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Maine’s Nondisclosure Agreements Law: New Limitations on Settlement, Separation, or Severance Agreements

Maine recently joined the list of states—including CaliforniaIllinoisNew JerseyNew MexicoNew YorkOregonWashington, and others—with laws restricting employers’ use of nondisclosure agreements (NDAs) and confidentiality terms in settlement, separation, and severance agreements. Governor Janet Mills signed H.P. 711—Legislative Document (L.D.) 965, “An Act Concerning Nondisclosure Agreements in Employment” into law on May 12, 2022, with the new measure set to take effect August 8, 2022. Not surprisingly, the recently enacted NDA law is somewhat vague and subject to interpretation.

Maine’s new NDA law prohibits employers from requiring applicants, interns, or employees to enter into settlement, separation, or severance agreements that:

  • limit their rights to report, testify, or provide evidence to a federal or state agency that enforces employment or discrimination laws;

  • prevent them from testifying or providing evidence in federal of state court proceedings in response to a legal process; or,

  • prohibit them from reporting conduct to a law enforcement agency.

The new law further provides that settlement, separation or severance agreements may include provisions preventing the subsequent disclosure of factual information relating to a claim of unlawful employment discrimination only if:

  • the agreement expressly provides for separate monetary consideration for the employee’s guarantee of nondisclosure that is in addition to any other compensation;

  • all parties to the agreement are subject to the nondisclosure requirement;

  • the agreement clearly states that the employee retains the right to report, testify, or provide evidence to federal and state agencies responsible for enforcing employment or discrimination laws, as well as the right to testify and provide evidence in federal and state court proceedings; and,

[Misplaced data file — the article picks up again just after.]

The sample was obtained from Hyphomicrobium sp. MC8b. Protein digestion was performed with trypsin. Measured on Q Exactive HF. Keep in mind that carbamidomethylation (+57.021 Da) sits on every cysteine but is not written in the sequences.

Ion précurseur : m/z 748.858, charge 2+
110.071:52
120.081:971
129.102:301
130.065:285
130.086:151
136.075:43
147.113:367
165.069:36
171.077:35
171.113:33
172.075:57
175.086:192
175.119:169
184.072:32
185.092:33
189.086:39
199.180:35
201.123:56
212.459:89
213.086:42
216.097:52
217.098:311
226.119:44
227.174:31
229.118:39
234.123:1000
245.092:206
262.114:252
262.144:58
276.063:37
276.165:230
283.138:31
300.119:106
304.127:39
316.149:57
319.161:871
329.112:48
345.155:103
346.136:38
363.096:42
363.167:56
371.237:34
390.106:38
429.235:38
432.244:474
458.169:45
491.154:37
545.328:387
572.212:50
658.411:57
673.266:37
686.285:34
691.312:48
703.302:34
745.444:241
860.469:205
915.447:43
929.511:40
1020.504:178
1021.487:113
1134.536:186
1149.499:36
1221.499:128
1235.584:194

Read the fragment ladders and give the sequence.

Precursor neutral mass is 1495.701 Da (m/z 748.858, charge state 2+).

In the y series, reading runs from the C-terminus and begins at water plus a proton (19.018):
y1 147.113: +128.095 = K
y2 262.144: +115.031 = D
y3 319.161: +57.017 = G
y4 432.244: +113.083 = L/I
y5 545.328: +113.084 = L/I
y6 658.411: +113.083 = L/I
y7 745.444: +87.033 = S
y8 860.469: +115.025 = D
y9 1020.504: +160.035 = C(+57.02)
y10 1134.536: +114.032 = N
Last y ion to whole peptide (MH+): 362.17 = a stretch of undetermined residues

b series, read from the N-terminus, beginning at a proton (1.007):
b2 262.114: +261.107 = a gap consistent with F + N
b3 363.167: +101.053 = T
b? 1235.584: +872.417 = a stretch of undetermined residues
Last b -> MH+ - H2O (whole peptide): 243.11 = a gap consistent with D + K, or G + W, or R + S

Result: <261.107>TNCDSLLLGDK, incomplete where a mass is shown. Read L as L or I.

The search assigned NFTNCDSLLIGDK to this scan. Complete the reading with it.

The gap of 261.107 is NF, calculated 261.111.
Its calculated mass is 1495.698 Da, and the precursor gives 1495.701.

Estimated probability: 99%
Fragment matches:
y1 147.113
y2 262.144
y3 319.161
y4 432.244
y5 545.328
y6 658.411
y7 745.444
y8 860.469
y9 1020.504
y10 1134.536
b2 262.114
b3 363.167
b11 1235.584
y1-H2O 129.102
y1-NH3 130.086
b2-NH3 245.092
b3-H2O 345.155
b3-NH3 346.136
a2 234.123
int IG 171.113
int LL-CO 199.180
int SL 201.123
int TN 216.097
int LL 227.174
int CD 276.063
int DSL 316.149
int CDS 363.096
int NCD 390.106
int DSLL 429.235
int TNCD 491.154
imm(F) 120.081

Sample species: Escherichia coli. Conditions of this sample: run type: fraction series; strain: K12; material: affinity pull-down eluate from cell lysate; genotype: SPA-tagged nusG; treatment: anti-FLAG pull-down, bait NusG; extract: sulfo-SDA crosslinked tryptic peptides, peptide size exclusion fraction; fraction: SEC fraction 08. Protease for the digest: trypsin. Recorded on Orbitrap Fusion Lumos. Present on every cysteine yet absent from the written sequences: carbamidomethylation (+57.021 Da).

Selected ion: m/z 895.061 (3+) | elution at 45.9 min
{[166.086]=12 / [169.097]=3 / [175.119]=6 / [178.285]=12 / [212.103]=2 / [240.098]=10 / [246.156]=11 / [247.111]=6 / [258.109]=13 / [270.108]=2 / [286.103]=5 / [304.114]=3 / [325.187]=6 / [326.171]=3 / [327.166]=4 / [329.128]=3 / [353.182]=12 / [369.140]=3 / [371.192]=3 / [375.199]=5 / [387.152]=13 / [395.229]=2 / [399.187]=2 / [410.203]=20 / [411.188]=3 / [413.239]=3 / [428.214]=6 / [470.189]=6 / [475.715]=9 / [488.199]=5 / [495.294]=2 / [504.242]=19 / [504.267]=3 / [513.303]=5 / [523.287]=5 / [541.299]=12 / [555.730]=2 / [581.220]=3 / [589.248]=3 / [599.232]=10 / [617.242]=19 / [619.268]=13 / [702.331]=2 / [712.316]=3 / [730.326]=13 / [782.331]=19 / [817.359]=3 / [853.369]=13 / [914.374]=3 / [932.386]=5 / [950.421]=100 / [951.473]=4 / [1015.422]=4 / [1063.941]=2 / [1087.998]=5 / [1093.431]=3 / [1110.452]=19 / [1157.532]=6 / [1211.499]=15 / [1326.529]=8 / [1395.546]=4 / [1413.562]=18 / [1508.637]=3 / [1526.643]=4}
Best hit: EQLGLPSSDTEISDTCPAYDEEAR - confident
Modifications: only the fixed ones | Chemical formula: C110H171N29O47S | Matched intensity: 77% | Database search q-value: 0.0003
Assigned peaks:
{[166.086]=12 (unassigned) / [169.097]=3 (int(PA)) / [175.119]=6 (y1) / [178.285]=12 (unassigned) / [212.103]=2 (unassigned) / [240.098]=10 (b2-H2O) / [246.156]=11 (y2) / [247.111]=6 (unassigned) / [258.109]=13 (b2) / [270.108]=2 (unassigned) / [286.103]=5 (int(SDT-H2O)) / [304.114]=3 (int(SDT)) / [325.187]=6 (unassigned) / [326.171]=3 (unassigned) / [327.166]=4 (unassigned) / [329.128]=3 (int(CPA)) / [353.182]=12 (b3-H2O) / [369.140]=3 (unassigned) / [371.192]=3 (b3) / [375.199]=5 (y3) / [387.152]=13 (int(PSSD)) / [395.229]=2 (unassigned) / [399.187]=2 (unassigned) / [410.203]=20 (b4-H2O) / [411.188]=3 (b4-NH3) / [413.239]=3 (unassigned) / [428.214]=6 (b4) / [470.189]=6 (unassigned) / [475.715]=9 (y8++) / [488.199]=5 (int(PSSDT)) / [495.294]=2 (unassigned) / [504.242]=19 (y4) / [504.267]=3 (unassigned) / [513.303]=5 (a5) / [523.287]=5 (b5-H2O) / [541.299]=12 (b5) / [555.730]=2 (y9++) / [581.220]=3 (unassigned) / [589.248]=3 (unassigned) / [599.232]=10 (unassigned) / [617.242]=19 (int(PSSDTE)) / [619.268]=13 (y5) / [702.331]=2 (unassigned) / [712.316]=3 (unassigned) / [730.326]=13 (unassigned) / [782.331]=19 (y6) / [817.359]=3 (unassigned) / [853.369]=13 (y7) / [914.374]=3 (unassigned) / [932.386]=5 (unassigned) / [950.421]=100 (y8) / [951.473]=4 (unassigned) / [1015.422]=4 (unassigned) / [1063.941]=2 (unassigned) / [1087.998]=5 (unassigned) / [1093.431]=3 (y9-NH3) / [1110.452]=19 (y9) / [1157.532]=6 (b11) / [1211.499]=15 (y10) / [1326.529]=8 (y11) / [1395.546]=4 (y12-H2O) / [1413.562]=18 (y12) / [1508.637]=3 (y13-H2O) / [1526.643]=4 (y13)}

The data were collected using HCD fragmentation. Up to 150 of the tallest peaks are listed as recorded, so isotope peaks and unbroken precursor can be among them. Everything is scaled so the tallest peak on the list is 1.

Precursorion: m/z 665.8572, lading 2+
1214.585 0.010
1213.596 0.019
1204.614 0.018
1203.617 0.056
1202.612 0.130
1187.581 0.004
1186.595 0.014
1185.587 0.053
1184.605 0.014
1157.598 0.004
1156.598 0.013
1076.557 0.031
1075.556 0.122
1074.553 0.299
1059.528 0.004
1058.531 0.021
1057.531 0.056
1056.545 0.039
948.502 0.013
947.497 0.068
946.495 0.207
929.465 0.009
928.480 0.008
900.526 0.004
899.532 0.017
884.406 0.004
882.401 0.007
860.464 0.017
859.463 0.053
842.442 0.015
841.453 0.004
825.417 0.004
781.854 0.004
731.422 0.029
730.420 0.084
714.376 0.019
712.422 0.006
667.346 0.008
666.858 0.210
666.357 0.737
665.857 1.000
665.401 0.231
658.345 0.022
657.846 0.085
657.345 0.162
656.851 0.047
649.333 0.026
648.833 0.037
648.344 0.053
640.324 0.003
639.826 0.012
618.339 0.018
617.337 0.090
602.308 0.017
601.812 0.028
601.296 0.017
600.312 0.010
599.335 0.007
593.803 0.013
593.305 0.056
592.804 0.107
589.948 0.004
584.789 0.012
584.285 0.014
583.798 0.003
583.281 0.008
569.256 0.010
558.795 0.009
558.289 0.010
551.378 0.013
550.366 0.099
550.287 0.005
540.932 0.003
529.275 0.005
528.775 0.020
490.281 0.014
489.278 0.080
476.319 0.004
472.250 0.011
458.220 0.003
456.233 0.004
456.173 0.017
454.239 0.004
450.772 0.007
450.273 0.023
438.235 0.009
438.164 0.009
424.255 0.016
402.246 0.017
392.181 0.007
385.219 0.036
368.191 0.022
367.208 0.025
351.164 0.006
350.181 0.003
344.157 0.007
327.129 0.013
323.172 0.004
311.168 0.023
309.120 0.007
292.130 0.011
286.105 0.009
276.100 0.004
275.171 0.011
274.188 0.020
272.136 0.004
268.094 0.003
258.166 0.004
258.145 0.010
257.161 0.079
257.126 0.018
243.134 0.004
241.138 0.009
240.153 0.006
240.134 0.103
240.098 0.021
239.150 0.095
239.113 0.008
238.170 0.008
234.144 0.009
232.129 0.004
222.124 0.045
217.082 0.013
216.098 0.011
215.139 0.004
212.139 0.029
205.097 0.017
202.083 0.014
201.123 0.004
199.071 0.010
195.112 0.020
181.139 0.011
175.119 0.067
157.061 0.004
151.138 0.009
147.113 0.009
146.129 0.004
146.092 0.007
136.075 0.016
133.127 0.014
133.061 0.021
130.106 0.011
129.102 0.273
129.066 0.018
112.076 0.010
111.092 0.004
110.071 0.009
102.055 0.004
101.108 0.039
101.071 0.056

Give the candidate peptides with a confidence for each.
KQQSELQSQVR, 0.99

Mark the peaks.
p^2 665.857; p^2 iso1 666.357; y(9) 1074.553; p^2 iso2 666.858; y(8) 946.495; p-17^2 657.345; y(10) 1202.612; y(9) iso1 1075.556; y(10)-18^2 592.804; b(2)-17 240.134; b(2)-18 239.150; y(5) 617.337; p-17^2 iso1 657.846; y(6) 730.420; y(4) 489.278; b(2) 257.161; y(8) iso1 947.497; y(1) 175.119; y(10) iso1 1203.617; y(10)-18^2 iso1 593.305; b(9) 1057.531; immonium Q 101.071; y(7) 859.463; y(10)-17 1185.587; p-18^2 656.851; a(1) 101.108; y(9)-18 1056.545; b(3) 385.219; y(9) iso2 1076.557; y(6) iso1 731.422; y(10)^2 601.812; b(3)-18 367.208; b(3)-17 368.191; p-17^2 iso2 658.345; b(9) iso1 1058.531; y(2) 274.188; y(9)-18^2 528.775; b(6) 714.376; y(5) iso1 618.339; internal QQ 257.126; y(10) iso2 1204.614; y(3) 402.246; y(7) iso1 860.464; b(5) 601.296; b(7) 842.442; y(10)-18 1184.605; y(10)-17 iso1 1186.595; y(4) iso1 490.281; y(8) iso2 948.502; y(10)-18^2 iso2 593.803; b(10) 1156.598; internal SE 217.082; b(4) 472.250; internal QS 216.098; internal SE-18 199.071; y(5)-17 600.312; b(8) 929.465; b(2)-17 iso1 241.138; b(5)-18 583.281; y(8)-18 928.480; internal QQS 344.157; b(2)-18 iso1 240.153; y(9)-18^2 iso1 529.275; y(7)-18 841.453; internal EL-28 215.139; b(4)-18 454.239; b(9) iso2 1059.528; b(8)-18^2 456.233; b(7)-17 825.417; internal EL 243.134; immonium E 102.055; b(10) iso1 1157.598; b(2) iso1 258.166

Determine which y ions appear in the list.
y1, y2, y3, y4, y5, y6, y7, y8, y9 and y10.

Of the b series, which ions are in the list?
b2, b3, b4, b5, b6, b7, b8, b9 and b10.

• the employer retains a copy of the agreement for six years from the date the agreement is executed or the end of employment, whichever is later.

  • the agreement permits applicants, interns, and/or employees to waive or limit their right to report or discuss unlawful employment discrimination occurring in the workplace or at work-related events.

Unlike comparable laws in several other states, Maine’s new NDA law clearly states that its restrictions and requirements do not apply to nondisclosure agreements protecting the confidentiality of proprietary information, trade secrets, or information that is otherwise confidential by law, rule, or regulation (i.e., standard confidentiality agreements that prohibit disclosure of confidential and/or proprietary information, and trade secrets).

The Maine Department of Labor is responsible for enforcement of the new NDA law, and employers that intentionally violate the newly enacted law are subject to fines of up to $1,000.00.

While the newly enacted law did not come with any complimentary guidance, we anticipate the Maine Department of Labor issuing guidance. In the interim, employers may want to consider reviewing their nondisclosure, separation, severance, and settlement agreements to ensure compliance with Maine’s new restrictions and requirements.

© 2023, Ogletree, Deakins, Nash, Smoak & Stewart, P.C., All Rights Reserved.National Law Review, Volume XII, Number 207

About this Author

Aimee B. Parsons Labor Employment Attorney Ogletree Deakins Portland
Of Counsel

Aimee Blanchard Parsons’ practice focuses on defending employers in state and federal court against discrimination, harassment, retaliation, wrongful termination, trade secret, restrictive covenant, and wage and hour claims.  She also represents employers in pre-litigation matters before state and federal administrative agencies.  Ms. Parsons advises employers regarding workplace policies and procedures and compliance with applicable state and federal labor and employment laws and regulations.  Additionally, Ms. Parsons conducts trainings on harassment, retaliation,...

Andrew S. Haring Employment Litigation Attorney Ogletree, Deakins, Nash, Smoak & Stewart Cleveland, OH

Andrew represents employers in all types of employment litigation in both federal and state courts, in labor and employment arbitration proceedings, as well as before various administrative agencies, including the Equal Employment Opportunity Commission, the National Labor Relations Board, and the Ohio Civil Rights Commission. He has experience defending employers against employment discrimination claims, sexual harassment claims, retaliation claims, claims under the Family and Medical Leave Act, wrongful discharge claims, and breach of contract claims. Andrew also has appellate experience...